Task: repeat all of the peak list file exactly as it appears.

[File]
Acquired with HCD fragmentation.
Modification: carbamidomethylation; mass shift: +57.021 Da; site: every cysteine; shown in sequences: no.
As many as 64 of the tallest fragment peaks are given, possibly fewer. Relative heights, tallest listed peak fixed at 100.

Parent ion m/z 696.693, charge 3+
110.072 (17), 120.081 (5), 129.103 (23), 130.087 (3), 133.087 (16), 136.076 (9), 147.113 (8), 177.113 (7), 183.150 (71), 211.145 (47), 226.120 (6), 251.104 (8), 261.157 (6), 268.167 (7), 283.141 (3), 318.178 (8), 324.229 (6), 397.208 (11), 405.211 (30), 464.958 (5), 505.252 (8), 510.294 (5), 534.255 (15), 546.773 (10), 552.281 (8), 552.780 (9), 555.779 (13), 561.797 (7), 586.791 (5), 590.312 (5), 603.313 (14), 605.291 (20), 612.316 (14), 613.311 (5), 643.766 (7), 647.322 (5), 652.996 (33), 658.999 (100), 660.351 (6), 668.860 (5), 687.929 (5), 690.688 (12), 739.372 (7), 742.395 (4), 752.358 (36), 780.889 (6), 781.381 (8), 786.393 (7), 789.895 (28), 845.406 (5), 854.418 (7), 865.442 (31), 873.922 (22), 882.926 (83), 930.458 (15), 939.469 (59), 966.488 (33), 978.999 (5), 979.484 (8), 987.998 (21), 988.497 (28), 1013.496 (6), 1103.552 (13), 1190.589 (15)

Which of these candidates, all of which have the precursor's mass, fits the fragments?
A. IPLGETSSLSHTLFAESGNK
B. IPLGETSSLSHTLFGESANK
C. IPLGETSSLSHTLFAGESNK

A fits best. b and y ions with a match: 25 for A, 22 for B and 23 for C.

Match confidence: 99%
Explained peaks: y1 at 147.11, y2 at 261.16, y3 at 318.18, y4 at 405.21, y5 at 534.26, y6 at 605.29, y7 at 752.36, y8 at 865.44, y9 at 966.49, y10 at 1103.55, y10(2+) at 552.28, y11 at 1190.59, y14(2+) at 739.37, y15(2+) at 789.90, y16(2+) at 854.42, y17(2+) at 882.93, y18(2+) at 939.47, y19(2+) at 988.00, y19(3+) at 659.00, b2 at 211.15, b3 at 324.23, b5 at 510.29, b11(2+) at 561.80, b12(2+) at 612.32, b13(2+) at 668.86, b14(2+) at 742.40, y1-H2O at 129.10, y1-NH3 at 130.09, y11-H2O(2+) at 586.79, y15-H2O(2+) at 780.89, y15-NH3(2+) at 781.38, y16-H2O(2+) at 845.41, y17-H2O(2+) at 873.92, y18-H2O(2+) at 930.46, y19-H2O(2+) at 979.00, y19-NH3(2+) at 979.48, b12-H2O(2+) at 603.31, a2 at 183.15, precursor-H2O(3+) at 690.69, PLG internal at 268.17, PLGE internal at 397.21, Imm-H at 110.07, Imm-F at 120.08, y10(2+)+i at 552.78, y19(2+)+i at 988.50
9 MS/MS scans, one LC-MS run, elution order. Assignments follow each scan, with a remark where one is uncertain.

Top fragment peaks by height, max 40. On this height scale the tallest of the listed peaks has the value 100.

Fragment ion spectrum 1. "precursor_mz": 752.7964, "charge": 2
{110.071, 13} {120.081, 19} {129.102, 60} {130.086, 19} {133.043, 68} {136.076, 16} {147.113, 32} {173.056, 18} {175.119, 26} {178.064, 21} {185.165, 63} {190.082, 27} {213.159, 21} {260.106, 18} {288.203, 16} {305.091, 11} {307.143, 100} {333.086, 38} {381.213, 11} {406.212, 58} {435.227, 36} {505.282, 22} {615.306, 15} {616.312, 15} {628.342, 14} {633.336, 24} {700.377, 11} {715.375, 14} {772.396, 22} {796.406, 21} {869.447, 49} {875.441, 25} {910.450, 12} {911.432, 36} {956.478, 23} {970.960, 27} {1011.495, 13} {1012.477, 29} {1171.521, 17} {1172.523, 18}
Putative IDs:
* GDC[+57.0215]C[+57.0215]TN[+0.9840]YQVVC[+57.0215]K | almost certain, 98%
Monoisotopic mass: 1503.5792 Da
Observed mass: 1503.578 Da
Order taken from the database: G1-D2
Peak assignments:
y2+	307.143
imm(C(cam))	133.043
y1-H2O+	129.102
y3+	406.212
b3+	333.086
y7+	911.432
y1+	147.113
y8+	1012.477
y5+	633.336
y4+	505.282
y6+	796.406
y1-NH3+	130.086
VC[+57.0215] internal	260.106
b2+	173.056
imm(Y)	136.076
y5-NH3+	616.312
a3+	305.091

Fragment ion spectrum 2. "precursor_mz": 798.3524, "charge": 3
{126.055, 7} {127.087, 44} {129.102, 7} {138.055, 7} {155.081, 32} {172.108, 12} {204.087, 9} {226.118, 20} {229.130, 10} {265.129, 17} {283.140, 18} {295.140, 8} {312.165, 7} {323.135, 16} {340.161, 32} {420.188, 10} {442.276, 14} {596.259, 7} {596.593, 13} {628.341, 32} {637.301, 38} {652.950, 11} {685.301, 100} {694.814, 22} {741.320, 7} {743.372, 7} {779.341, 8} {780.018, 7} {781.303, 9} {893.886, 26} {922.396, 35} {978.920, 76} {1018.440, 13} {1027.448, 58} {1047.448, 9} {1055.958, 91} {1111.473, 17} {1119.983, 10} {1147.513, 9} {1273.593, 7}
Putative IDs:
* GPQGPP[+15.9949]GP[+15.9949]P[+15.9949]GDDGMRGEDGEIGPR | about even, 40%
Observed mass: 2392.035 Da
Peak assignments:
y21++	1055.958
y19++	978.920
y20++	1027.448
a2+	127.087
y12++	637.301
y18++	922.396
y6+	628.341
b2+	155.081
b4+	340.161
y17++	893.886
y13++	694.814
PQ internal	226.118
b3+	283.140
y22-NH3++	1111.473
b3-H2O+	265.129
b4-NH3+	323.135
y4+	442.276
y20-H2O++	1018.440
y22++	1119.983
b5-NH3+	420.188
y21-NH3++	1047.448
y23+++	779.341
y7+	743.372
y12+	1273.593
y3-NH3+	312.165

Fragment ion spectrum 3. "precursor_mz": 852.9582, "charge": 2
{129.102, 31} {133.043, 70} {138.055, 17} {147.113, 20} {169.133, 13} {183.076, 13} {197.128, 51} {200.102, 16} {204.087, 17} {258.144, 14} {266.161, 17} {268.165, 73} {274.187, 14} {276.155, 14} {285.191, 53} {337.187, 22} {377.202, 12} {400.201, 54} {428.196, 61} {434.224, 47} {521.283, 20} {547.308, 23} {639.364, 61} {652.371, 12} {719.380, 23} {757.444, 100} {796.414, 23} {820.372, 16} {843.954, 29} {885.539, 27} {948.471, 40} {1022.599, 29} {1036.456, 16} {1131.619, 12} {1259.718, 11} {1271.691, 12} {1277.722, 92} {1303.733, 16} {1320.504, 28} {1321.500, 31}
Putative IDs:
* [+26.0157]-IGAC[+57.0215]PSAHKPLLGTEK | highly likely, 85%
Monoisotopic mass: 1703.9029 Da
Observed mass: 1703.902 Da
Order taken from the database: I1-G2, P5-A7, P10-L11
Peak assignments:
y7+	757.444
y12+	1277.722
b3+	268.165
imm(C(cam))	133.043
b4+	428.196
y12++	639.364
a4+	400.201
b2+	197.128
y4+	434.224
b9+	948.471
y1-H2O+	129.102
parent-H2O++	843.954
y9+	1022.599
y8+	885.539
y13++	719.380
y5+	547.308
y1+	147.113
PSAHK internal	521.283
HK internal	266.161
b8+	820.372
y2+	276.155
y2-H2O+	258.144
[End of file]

Acquired with HCD fragmentation.
Modification: carbamidomethylation; mass shift: +57.021 Da; site: every cysteine; shown in sequences: no.
As many as 64 of the tallest fragment peaks are given, possibly fewer. Relative heights, tallest listed peak fixed at 100.

Parent ion m/z 696.693, charge 3+
110.072 (17), 120.081 (5), 129.103 (23), 130.087 (3), 133.087 (16), 136.076 (9), 147.113 (8), 177.113 (7), 183.150 (71), 211.145 (47), 226.120 (6), 251.104 (8), 261.157 (6), 268.167 (7), 283.141 (3), 318.178 (8), 324.229 (6), 397.208 (11), 405.211 (30), 464.958 (5), 505.252 (8), 510.294 (5), 534.255 (15), 546.773 (10), 552.281 (8), 552.780 (9), 555.779 (13), 561.797 (7), 586.791 (5), 590.312 (5), 603.313 (14), 605.291 (20), 612.316 (14), 613.311 (5), 643.766 (7), 647.322 (5), 652.996 (33), 658.999 (100), 660.351 (6), 668.860 (5), 687.929 (5), 690.688 (12), 739.372 (7), 742.395 (4), 752.358 (36), 780.889 (6), 781.381 (8), 786.393 (7), 789.895 (28), 845.406 (5), 854.418 (7), 865.442 (31), 873.922 (22), 882.926 (83), 930.458 (15), 939.469 (59), 966.488 (33), 978.999 (5), 979.484 (8), 987.998 (21), 988.497 (28), 1013.496 (6), 1103.552 (13), 1190.589 (15)

Which of these candidates, all of which have the precursor's mass, fits the fragments?
A. IPLGETSSLSHTLFAESGNK
B. IPLGETSSLSHTLFGESANK
C. IPLGETSSLSHTLFAGESNK

A fits best. b and y ions with a match: 25 for A, 22 for B and 23 for C.

Match confidence: 99%
Explained peaks: y1 at 147.11, y2 at 261.16, y3 at 318.18, y4 at 405.21, y5 at 534.26, y6 at 605.29, y7 at 752.36, y8 at 865.44, y9 at 966.49, y10 at 1103.55, y10(2+) at 552.28, y11 at 1190.59, y14(2+) at 739.37, y15(2+) at 789.90, y16(2+) at 854.42, y17(2+) at 882.93, y18(2+) at 939.47, y19(2+) at 988.00, y19(3+) at 659.00, b2 at 211.15, b3 at 324.23, b5 at 510.29, b11(2+) at 561.80, b12(2+) at 612.32, b13(2+) at 668.86, b14(2+) at 742.40, y1-H2O at 129.10, y1-NH3 at 130.09, y11-H2O(2+) at 586.79, y15-H2O(2+) at 780.89, y15-NH3(2+) at 781.38, y16-H2O(2+) at 845.41, y17-H2O(2+) at 873.92, y18-H2O(2+) at 930.46, y19-H2O(2+) at 979.00, y19-NH3(2+) at 979.48, b12-H2O(2+) at 603.31, a2 at 183.15, precursor-H2O(3+) at 690.69, PLG internal at 268.17, PLGE internal at 397.21, Imm-H at 110.07, Imm-F at 120.08, y10(2+)+i at 552.78, y19(2+)+i at 988.50
9 MS/MS scans, one LC-MS run, elution order. Assignments follow each scan, with a remark where one is uncertain.

Top fragment peaks by height, max 40. On this height scale the tallest of the listed peaks has the value 100.

Fragment ion spectrum 1. "precursor_mz": 752.7964, "charge": 2
{110.071, 13} {120.081, 19} {129.102, 60} {130.086, 19} {133.043, 68} {136.076, 16} {147.113, 32} {173.056, 18} {175.119, 26} {178.064, 21} {185.165, 63} {190.082, 27} {213.159, 21} {260.106, 18} {288.203, 16} {305.091, 11} {307.143, 100} {333.086, 38} {381.213, 11} {406.212, 58} {435.227, 36} {505.282, 22} {615.306, 15} {616.312, 15} {628.342, 14} {633.336, 24} {700.377, 11} {715.375, 14} {772.396, 22} {796.406, 21} {869.447, 49} {875.441, 25} {910.450, 12} {911.432, 36} {956.478, 23} {970.960, 27} {1011.495, 13} {1012.477, 29} {1171.521, 17} {1172.523, 18}
Putative IDs:
* GDC[+57.0215]C[+57.0215]TN[+0.9840]YQVVC[+57.0215]K | almost certain, 98%
Monoisotopic mass: 1503.5792 Da
Observed mass: 1503.578 Da
Order taken from the database: G1-D2
Peak assignments:
y2+	307.143
imm(C(cam))	133.043
y1-H2O+	129.102
y3+	406.212
b3+	333.086
y7+	911.432
y1+	147.113
y8+	1012.477
y5+	633.336
y4+	505.282
y6+	796.406
y1-NH3+	130.086
VC[+57.0215] internal	260.106
b2+	173.056
imm(Y)	136.076
y5-NH3+	616.312
a3+	305.091

Fragment ion spectrum 2. "precursor_mz": 798.3524, "charge": 3
{126.055, 7} {127.087, 44} {129.102, 7} {138.055, 7} {155.081, 32} {172.108, 12} {204.087, 9} {226.118, 20} {229.130, 10} {265.129, 17} {283.140, 18} {295.140, 8} {312.165, 7} {323.135, 16} {340.161, 32} {420.188, 10} {442.276, 14} {596.259, 7} {596.593, 13} {628.341, 32} {637.301, 38} {652.950, 11} {685.301, 100} {694.814, 22} {741.320, 7} {743.372, 7} {779.341, 8} {780.018, 7} {781.303, 9} {893.886, 26} {922.396, 35} {978.920, 76} {1018.440, 13} {1027.448, 58} {1047.448, 9} {1055.958, 91} {1111.473, 17} {1119.983, 10} {1147.513, 9} {1273.593, 7}
Putative IDs:
* GPQGPP[+15.9949]GP[+15.9949]P[+15.9949]GDDGMRGEDGEIGPR | about even, 40%
Observed mass: 2392.035 Da
Peak assignments:
y21++	1055.958
y19++	978.920
y20++	1027.448
a2+	127.087
y12++	637.301
y18++	922.396
y6+	628.341
b2+	155.081
b4+	340.161
y17++	893.886
y13++	694.814
PQ internal	226.118
b3+	283.140
y22-NH3++	1111.473
b3-H2O+	265.129
b4-NH3+	323.135
y4+	442.276
y20-H2O++	1018.440
y22++	1119.983
b5-NH3+	420.188
y21-NH3++	1047.448
y23+++	779.341
y7+	743.372
y12+	1273.593
y3-NH3+	312.165

Fragment ion spectrum 3. "precursor_mz": 852.9582, "charge": 2
{129.102, 31} {133.043, 70} {138.055, 17} {147.113, 20} {169.133, 13} {183.076, 13} {197.128, 51} {200.102, 16} {204.087, 17} {258.144, 14} {266.161, 17} {268.165, 73} {274.187, 14} {276.155, 14} {285.191, 53} {337.187, 22} {377.202, 12} {400.201, 54} {428.196, 61} {434.224, 47} {521.283, 20} {547.308, 23} {639.364, 61} {652.371, 12} {719.380, 23} {757.444, 100} {796.414, 23} {820.372, 16} {843.954, 29} {885.539, 27} {948.471, 40} {1022.599, 29} {1036.456, 16} {1131.619, 12} {1259.718, 11} {1271.691, 12} {1277.722, 92} {1303.733, 16} {1320.504, 28} {1321.500, 31}
Putative IDs:
* [+26.0157]-IGAC[+57.0215]PSAHKPLLGTEK | highly likely, 85%
Monoisotopic mass: 1703.9029 Da
Observed mass: 1703.902 Da
Order taken from the database: I1-G2, P5-A7, P10-L11
Peak assignments:
y7+	757.444
y12+	1277.722
b3+	268.165
imm(C(cam))	133.043
b4+	428.196
y12++	639.364
a4+	400.201
b2+	197.128
y4+	434.224
b9+	948.471
y1-H2O+	129.102
parent-H2O++	843.954
y9+	1022.599
y8+	885.539
y13++	719.380
y5+	547.308
y1+	147.113
PSAHK internal	521.283
HK internal	266.161
b8+	820.372
y2+	276.155
y2-H2O+	258.144